Senator Steele Hall -Tell the truth.

Senator McLAREN - Senator Hallhas just interjected and said that I should tell the truth. Senator Hall deliberately told an untruth in his remarks. What I am stating here is, in fact, the truth. I am referring to a published document which was authorised by Senator Hall himself. It ill behoves him to interject and say that I should tell the truth. If he is disowning this pamphlet from which I am quoting it seems a funny thing to me that he should put his name to it and have his photograph on the front. When I quote from it he says that I ought to tell the truth.

Senator Webster - Will you table the document?

Senator McLAREN - I will table it because I have a cupboard full of them. The only reason I mentioned Chowilla was that Senator Hall stated that the present Premier of South Australia had misled the electors of South Australia on Monarto. I had to rise to my feet to prove that that was erroneous and that Senator Hall himself had misled the electors. He said that the Premier of South Australia was forcing public servants in South Australia to go to live at Monarto. I think that I can link my remarks to this Bill because there will be a very big housing project at Monarto. I know that all the Liberals, and Senator Hall included, have been emphatically opposed to Monarto since its inception for the very reason that it is a project that was launched by the Australian Labor Party, particularly in South Australia. I have spoken on this matter on numerous occasions in this House and I have pointed out that every major project that has been launched by an Australian Labor Party government has been opposed by the Liberals.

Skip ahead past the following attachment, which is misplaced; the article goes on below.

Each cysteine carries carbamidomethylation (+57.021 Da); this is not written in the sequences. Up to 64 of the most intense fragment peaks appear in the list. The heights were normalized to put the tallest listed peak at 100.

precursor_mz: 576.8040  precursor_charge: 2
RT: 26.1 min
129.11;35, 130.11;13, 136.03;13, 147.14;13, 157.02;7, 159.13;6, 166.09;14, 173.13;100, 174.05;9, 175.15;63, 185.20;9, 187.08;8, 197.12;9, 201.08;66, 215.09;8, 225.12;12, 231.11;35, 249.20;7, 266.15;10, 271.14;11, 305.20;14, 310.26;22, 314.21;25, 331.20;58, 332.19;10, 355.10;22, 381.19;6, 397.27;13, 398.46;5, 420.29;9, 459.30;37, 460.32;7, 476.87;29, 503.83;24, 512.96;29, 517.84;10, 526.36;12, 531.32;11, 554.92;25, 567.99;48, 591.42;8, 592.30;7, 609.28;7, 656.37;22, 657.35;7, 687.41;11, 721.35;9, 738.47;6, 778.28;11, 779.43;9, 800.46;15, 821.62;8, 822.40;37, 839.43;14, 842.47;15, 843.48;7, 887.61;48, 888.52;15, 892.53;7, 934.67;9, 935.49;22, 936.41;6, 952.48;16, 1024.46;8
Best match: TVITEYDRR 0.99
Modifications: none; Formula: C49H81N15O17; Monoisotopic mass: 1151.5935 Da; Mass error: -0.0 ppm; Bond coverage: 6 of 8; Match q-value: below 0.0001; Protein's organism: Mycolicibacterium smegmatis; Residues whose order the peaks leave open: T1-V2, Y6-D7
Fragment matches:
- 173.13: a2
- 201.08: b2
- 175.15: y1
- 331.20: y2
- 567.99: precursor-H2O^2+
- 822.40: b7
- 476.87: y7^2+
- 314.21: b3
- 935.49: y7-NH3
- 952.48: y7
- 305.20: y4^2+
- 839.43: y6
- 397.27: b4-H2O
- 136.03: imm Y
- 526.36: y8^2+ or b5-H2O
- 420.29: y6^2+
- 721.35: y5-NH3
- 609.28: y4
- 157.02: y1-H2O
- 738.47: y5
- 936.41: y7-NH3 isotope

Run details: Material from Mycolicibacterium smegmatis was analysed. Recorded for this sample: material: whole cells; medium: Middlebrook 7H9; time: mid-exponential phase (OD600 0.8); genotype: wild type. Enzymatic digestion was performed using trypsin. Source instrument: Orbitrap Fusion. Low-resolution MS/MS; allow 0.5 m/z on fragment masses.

I want to return to what Senator Hall said about the South Australian Labor Government forcing public servants in South Australia to go to Monarto. I quote from Hansard for the South Australian House of Assembly of 2 October at page 1248. The official spokesman for Monarto at that time, Mr Dean Brown, was standing in for the honourable member for Murray, Mr Wardle. He asked the following question in the House in relation to Monarto:

Can the Minister of Development and Mines say by what date it is expected that the employment of 2,500 public servants will be transferred from Adelaide to Monarto?

Of course that very well respected member of the League of Rights, Mr Gunn, the member for Eyre- I think that he is or has been in the past closely associated with Senator Hall- said: Conscripted'. That was the very word used by Senator Hall in this debate tonight. He said that these public servants were being conscripted to go to Monarto. Mr Dean Brown went on to say:

Yes, conscripted. On 18 January this year, a newspaper report -